Word to the wise: If a film makes $300 million without being a sequel, chances are it's probably a good film.
I wish I adhered to this lesson sooner because I ended up stumbling upon this movie inadvertently (I was waiting for another movie to start and wandered into the Transformers theater) and I was fortunate to discover THE event picture of the summer even if it was eight weeks past its release and there was no one left who hadn't seen it that I could proclaim it's greatness to.Produced by Stephen Spielberg and directed by Michael Bay, I'm happy to report that between the clash of these two creative visionaries (or should I say one creative visionary and a guy whose primary interest as a movie director is making things explode), that the end result is a movie that's far more Spielberg than it is Bay.
Transformers plays out along the lines of Spielberg's "Things are best seen from a children's point of view" theme that is most closely associated with E.T. Along the lines of this E.T. analogy, massive credit goes to the casting department for using Shia LeBouf in the "Drew Barrymore" role, because he is largely the reason the film works so well. Charismatic, a little vulnerable, and witty, Shia LeBouf balances the heavy mythology with lighthearted fun reminiscent of Han Solo's role in Star Wars. I think it's also a good bet that like Harrison Ford, Shia LeBouf will enjoy a rich and long-lived career.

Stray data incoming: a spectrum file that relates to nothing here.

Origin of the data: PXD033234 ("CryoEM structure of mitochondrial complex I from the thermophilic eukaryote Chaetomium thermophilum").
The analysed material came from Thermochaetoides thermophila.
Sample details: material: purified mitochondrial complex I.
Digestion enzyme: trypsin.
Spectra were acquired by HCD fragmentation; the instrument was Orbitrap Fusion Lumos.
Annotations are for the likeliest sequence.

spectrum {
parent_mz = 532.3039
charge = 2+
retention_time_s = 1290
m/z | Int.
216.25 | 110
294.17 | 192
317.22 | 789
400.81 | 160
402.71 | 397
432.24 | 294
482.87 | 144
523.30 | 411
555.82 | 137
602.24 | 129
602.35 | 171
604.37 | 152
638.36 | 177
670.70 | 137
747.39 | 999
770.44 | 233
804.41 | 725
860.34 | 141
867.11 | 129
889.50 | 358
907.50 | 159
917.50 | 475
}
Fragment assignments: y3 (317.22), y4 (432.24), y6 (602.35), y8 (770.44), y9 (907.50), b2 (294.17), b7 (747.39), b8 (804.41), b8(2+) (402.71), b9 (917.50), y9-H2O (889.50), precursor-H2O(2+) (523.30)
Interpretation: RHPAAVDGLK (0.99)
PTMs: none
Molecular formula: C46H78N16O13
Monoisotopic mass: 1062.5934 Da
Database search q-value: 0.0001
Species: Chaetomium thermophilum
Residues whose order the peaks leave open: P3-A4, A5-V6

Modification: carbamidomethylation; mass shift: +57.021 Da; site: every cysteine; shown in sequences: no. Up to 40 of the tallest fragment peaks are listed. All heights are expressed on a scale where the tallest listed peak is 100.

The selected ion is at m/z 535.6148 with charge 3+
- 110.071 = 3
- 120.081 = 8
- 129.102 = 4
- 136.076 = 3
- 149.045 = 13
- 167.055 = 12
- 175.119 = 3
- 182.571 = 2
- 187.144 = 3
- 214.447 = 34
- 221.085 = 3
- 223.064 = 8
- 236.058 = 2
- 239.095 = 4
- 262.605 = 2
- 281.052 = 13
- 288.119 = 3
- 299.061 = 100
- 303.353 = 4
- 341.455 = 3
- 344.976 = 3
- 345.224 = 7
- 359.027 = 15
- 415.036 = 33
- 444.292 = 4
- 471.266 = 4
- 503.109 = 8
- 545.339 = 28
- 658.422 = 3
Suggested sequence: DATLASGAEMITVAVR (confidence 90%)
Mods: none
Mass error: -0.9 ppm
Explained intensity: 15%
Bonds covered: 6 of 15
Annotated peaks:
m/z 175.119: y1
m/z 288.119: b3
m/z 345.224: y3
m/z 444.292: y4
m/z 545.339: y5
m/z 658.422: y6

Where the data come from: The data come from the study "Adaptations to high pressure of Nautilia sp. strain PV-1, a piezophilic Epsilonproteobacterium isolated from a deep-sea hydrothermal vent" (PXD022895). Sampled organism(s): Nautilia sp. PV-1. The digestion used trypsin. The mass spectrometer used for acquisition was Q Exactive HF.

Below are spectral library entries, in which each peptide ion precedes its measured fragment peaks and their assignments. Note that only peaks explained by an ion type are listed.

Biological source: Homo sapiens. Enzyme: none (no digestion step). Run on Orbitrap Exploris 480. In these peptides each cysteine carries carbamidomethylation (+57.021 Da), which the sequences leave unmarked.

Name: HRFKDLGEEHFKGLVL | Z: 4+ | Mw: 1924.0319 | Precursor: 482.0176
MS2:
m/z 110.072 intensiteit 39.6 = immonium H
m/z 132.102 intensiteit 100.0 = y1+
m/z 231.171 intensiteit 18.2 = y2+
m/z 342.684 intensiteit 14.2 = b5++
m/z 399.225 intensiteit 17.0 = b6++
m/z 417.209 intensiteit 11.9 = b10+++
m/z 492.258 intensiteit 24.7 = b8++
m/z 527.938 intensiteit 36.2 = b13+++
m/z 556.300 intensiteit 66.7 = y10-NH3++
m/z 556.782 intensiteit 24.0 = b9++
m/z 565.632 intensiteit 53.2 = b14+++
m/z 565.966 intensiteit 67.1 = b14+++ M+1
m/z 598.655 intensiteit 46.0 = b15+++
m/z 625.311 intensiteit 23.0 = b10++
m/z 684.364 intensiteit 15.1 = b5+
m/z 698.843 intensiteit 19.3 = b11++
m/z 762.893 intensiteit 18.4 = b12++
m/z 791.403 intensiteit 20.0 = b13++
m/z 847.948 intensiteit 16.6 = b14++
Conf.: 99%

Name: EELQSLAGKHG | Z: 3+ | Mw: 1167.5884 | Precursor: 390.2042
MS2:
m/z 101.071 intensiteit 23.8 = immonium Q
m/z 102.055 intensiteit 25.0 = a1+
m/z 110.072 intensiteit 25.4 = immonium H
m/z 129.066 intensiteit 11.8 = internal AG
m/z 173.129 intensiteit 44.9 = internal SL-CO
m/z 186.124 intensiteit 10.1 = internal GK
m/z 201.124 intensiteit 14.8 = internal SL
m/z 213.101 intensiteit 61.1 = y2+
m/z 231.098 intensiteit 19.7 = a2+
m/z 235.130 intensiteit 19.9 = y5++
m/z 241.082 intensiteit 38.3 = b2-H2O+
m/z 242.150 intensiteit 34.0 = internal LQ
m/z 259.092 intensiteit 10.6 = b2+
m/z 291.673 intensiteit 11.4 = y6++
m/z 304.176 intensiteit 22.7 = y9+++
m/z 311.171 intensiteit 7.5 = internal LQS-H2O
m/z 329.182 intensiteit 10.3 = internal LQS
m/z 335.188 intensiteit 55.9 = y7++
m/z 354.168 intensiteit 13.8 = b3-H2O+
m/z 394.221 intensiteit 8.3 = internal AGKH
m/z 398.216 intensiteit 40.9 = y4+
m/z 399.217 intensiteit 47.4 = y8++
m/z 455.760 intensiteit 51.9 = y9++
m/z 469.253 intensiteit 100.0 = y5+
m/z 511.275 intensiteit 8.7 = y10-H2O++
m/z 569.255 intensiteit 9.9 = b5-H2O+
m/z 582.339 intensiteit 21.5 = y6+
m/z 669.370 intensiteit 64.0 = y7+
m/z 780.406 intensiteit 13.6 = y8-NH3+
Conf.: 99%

While coming off as the second coming of E.T., the film also has a touch of Roland Emmerich films like The Day After Tomorrow and Independence Day where the impossible task of trying to portray an entire planet as it deals with a global attack is portrayed through a cross-section of people whose story lines weave closer together as the plot progresses and there were plenty of interesting characters from Jon Voight's airhead Secretary of defense (a little reminiscent of Rumsfeld but a slightly better listener) to Jon Turturro as a special agent to Rachel Taylor as a sexy intelligent computer programmer to Megan Fox as a very compelling girl-next-door type who commands the protagonist's interest. The only two people in the cast who I don't feel added much were Tyrese Gibson and Josh Duhamel as the macho army guys. I don't think they treated the material in as lighthearted a manner as the others in the picture.
Of course, with Michael Bay as the director, the action gets a little excessive (especially in the final battle scene) and the film isn't as good as Independence Day because there's just too much CGI, but ultimately, the film is all about character and that's what makes it memorable.